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Drive smart expo teaches students about safe practices
Program is considered worthwhile for the officers involved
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Levi Hales, right, a motor officer with the Duluth Police Department, demonstrates to a group of Flowery Branch High School students the importance of wearing a seat belt using a rollover simulator Thursday during the Operation Drive Smart Expo. - photo by SARA GUEVARA

Flowery Branch High School students bared the cold Thursday during a demonstration by the Duluth Police Department to discuss the importance of teen safe driving.

The department's Community Oriented Police Services Division hosted its Operation Drive Smart Expo as part of a state-funded grant program with the Governor's Office of Highway Safety.

Students were made aware of various unsafe driving habits and the possible consequences that could result. The program included a seat belt rollover station that simulates a car crash with a dummy wearing a seat belt and another demonstration without a seat belt.

"We show the difference of what happens to you inside the vehicle during a rollover," Duluth Police Sgt. Steve Daniels said.

Members of the Hall County Fire Department were also on hand to assist in the program.

"I think it's beneficial to the students, especially with the seat belts," Hall County Fire Lt. Christy Martin said. "We're just here showing them the extrication equipment and things we do after there is a wreck."

Officers not only discussed the dangers of driving under the influence, but also texting and other distractions.

"We talk about texting while driving, cell phone use and we talk about being impaired and driving," Daniels said.

A cone course was set up to allow students to simulate driving a vehicle. Student volunteers wore a pair of goggles that give the effect of being drunk and attempted to maneuver the course — a tough task for most.

Officers also performed a standard field sobriety test using students while wearing the goggles.

Sophomore Ryan Corrigan stepped up to the task of attempting the sobriety test and found it to be more difficult than he originally imagined.

"The goggles make it a different aspect of what you can see," he said. "I didn't believe that it could be that much different from what you're looking at until after you put the goggles on."

And Corrigan understands the demonstration is much different from actually being intoxicated because sobering up takes more time than simply removing goggles.

"You can take the goggles off, but once you've been drinking you can't change it," Corrigan said.

Daniels said the program is intended to influence young drivers to avoid bad habits while they are still young.

"They're inexperienced and this is the right age to get them," he said. "We usually try to get them before prom because kids are going to drink during prom, so we try to drive in them the importance of not drinking and driving."

Duluth Master Patrol Officer Matt Baker enthusiastically informed the students of the dangers of driving intoxicated and was hopeful the students were impacted.

"I'm hopeful it has a good effect," he said. "We try to go through and teach them about driving under the influence — how it impairs and how killing somebody under the influence is no different than killing somebody with a gun or a knife."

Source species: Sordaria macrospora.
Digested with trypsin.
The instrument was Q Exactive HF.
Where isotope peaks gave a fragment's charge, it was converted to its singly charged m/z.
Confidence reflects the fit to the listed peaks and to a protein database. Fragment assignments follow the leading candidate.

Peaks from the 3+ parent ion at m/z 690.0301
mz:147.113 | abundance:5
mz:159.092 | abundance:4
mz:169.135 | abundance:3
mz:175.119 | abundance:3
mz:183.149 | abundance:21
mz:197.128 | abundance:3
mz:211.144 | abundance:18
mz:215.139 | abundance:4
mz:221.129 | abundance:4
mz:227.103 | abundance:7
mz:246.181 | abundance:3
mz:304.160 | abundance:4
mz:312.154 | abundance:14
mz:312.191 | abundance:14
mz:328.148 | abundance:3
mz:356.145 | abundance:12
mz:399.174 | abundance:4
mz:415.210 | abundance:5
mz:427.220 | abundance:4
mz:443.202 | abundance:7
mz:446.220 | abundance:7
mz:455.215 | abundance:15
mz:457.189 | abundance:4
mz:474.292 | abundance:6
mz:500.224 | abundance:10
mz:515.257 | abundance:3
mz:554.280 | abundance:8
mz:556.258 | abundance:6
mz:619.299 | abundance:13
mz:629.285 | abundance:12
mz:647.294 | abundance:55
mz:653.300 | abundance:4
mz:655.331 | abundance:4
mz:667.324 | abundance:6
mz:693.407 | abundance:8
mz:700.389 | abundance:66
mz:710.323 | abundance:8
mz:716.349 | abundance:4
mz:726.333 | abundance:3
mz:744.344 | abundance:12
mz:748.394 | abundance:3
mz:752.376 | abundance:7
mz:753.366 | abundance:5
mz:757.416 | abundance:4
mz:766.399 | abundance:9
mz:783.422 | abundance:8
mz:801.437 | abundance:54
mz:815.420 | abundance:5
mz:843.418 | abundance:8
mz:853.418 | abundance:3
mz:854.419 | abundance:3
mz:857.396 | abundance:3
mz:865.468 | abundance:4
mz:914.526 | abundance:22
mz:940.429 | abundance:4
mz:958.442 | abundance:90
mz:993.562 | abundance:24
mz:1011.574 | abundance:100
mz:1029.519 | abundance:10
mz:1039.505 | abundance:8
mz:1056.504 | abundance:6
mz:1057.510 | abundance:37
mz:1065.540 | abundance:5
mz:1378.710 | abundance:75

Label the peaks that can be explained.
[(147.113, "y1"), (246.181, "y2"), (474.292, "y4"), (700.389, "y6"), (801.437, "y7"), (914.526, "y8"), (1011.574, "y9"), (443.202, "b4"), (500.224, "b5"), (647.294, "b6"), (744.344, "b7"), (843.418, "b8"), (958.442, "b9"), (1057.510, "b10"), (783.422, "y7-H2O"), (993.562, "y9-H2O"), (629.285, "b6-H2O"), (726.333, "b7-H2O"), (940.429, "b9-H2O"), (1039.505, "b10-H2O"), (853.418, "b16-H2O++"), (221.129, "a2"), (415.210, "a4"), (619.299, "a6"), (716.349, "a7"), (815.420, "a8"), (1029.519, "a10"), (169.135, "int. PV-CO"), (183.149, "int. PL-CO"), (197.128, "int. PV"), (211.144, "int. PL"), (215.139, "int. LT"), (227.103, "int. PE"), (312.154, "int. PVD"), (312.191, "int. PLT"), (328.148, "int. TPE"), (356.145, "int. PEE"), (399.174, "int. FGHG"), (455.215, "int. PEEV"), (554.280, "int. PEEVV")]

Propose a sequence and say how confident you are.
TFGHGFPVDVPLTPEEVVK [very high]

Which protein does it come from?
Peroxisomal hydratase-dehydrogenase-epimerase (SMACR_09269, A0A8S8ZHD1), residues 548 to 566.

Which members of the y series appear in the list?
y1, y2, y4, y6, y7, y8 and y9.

Baker said contrary to popular belief, field sobriety tests are not designed to fail.

"We show them they're not set up to fail and we show them with the beer goggles that at a .08 (blood alcohol content) it does impair them," he said. "We hope that they'll walk away understanding that even though a bunch of people believe they might drive better with alcohol in their system that it's not true."

Hall County school officials and teachers also focus largely on influencing their students to avoid not only driving drunk, but also avoiding drugs and alcohol altogether.

The schools system's high school curriculum includes a required health and safety unit that incorporates drug and alcohol awareness. Students must also complete the requirement before they can obtain a driver's license — part of Joshua's Law that began in 2007.

"It's part of our curriculum with the alcohol, drug awareness program and with Joshua's Law and all the legislation that the state continues to pass down," said Jimmy Sorrells, physical education department head for Flowery Branch.

"It's important for us to educate young folks on the dangers of driving," he added.

The Duluth Police Department travels to 15 Georgia high schools each year as part of the program.

Flowery Branch Principal Mark Coleman said he booked the program in July because it was in such high demand from other schools.

"I think that any time that we can expose our students to safe driving habits and aid them in any way to learn the seriousness of when they get behind the wheel of a car ... we need to provide those opportunities for our students any chance we get," Coleman said.

Many students did seem to be affected by the program including sophomore August Huckleberry.

"Don't drink and drive because it can hurt others including yourself and your families," she said.

After witnessing fellow students attempt the sobriety test and seeing the dummy ejected from the crash simulator, Huckleberry said, "It gives you a real-life experience."

Regardless of whether it has an impact on many students or just a few, the program is considered worthwhile for the officers involved.

"Some of them are going to listen, some of them aren't, but if we can save 10 lives — or one at that — then we did a good thing," Daniels said.

 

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